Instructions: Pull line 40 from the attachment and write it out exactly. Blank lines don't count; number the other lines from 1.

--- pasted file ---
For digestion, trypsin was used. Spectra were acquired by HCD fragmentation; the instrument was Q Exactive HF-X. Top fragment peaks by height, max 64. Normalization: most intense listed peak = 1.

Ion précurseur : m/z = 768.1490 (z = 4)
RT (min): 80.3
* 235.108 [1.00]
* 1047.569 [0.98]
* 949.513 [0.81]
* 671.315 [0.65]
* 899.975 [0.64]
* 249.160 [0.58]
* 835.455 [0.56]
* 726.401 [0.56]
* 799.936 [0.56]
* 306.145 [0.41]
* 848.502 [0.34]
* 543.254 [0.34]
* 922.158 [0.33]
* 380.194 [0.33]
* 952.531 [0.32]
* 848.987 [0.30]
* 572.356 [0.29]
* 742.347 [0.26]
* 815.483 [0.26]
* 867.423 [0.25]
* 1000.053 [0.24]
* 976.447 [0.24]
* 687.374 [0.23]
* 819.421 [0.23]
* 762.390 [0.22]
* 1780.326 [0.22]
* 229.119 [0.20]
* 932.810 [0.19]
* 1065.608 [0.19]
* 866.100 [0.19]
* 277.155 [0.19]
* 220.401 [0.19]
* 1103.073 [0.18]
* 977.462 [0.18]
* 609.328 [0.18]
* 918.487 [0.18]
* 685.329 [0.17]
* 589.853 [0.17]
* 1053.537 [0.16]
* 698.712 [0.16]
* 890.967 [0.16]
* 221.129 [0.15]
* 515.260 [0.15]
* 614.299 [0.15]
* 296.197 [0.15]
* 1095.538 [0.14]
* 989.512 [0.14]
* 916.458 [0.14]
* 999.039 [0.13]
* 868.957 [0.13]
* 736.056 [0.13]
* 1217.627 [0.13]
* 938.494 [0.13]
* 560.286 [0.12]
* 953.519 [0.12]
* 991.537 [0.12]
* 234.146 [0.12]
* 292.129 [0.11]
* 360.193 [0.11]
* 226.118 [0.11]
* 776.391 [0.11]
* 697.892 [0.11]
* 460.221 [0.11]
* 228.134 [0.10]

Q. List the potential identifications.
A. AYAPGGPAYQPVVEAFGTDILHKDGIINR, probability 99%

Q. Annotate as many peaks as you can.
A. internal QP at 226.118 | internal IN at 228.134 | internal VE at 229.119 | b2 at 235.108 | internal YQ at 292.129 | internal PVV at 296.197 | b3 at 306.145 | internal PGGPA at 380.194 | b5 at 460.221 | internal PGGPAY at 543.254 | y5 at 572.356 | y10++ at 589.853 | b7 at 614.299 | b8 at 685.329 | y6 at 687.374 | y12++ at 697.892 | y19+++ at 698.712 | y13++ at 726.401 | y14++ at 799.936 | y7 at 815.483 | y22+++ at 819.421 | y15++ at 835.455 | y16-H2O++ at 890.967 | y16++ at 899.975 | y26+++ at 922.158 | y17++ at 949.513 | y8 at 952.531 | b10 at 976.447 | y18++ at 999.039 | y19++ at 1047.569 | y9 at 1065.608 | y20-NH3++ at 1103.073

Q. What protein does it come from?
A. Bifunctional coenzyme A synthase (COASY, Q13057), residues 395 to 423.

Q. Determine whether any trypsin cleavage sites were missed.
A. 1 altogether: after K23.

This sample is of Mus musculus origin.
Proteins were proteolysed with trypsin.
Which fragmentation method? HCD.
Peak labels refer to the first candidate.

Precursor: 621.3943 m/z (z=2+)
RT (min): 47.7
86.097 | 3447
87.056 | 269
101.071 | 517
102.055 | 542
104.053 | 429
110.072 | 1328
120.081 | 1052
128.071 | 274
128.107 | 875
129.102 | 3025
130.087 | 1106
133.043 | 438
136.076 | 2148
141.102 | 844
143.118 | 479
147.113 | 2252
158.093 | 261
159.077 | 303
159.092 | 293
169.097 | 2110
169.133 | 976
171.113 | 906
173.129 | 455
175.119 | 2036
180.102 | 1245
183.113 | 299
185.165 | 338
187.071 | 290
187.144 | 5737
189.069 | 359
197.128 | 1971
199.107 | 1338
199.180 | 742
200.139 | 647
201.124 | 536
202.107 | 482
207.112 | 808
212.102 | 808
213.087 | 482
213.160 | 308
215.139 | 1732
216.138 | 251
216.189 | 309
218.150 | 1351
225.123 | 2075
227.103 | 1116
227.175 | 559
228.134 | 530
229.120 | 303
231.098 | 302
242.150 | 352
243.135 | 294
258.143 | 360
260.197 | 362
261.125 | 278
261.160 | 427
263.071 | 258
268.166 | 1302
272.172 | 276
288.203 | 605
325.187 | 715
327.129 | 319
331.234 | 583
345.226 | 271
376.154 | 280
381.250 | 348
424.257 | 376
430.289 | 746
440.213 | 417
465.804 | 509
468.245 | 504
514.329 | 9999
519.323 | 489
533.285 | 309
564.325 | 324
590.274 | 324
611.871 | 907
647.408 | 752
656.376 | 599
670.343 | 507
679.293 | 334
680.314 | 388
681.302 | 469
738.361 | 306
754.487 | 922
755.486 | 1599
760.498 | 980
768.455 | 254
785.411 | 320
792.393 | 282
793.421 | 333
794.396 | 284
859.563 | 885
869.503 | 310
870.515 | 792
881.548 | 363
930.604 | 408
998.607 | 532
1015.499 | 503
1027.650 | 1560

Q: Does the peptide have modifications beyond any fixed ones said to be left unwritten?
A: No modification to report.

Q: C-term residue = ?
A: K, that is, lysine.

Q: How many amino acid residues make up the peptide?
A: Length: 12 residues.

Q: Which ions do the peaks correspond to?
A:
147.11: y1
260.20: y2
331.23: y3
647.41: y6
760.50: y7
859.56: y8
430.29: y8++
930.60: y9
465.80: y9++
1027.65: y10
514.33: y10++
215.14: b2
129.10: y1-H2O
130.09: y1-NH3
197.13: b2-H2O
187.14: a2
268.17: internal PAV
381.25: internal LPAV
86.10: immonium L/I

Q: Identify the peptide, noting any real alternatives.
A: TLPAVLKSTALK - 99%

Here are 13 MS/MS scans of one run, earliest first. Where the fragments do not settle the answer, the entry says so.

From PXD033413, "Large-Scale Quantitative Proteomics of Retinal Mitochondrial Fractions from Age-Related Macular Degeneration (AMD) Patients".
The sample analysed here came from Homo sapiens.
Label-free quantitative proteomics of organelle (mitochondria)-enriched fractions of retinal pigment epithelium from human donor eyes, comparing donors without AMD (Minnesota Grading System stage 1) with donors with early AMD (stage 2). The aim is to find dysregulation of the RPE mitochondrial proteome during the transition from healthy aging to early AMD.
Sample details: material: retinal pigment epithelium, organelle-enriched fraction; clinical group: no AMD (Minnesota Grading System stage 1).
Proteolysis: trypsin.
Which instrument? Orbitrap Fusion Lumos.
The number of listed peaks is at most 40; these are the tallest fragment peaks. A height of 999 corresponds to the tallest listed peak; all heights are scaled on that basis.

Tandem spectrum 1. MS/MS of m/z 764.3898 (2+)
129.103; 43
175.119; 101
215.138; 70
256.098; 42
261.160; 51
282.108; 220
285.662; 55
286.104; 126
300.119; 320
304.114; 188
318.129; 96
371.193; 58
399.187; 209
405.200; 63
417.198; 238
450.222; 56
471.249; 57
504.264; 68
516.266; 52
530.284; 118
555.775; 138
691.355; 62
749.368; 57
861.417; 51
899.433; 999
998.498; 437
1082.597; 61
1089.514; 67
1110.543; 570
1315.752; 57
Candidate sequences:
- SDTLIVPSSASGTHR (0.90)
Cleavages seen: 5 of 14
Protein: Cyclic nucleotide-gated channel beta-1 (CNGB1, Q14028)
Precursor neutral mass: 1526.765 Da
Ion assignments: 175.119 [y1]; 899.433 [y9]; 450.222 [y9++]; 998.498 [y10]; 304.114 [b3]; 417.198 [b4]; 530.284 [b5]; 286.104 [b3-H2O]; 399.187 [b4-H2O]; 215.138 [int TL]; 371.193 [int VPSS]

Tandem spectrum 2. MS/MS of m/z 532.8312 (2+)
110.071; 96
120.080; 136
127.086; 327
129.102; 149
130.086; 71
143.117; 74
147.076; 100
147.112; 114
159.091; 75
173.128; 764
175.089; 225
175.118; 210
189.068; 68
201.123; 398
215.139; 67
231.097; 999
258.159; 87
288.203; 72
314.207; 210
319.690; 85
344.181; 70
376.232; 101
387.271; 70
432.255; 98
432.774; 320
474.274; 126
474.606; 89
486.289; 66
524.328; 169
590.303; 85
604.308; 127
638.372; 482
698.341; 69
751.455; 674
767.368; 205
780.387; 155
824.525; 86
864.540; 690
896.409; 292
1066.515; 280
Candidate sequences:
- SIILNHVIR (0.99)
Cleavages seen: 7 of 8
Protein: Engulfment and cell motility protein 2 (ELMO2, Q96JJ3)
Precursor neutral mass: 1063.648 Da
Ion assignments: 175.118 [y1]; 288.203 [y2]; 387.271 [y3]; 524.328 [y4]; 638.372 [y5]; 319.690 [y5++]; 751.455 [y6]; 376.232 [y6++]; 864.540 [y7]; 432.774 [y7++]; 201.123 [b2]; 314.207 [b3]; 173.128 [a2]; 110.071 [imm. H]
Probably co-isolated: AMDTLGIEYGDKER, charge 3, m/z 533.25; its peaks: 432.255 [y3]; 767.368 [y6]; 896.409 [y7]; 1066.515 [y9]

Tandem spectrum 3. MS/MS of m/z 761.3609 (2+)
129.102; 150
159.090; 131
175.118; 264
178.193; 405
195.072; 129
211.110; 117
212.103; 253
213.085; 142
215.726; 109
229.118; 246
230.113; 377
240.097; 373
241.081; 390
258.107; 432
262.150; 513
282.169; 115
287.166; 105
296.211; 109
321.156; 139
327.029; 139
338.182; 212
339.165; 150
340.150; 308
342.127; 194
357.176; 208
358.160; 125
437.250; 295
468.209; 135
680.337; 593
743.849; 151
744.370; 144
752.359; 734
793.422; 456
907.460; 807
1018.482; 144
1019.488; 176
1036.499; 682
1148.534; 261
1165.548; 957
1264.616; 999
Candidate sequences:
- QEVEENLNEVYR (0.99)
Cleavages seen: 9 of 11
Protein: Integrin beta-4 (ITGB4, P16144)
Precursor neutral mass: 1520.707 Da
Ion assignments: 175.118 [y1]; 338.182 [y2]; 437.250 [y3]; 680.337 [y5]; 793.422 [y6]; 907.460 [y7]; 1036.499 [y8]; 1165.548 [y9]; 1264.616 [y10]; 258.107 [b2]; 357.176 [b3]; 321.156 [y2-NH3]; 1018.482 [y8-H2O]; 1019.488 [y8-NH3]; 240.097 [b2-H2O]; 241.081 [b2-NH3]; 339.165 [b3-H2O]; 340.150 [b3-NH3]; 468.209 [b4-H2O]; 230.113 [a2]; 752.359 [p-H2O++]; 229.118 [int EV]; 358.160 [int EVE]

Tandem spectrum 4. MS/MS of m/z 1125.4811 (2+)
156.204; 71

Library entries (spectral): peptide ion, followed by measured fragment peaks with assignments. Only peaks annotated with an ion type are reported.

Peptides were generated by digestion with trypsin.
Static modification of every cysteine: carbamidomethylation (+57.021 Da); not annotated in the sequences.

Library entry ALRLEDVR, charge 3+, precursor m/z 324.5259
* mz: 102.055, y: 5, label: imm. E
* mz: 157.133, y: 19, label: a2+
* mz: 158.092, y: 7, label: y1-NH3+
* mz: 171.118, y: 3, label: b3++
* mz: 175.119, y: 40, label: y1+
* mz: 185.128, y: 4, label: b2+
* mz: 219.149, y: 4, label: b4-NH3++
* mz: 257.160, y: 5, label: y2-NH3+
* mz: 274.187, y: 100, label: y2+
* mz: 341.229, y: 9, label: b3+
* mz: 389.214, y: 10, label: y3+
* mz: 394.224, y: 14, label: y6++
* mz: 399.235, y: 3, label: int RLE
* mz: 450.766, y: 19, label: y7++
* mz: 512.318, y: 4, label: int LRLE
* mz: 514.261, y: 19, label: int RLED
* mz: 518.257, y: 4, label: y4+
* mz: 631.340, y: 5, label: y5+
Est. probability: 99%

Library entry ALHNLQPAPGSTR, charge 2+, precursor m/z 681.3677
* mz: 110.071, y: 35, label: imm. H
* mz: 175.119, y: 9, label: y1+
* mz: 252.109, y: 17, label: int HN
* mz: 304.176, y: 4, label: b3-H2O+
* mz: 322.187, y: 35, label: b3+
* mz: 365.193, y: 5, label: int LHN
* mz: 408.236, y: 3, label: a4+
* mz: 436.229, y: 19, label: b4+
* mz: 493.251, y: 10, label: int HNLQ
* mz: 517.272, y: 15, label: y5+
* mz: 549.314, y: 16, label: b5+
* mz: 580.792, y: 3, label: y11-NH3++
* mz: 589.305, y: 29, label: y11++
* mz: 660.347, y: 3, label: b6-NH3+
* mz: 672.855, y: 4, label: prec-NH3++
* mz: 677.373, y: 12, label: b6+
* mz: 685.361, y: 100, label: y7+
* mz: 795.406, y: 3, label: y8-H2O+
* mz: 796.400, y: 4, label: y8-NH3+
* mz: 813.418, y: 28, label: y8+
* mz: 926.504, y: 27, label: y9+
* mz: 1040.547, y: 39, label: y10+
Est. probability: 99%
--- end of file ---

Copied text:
* 685.329 [0.17]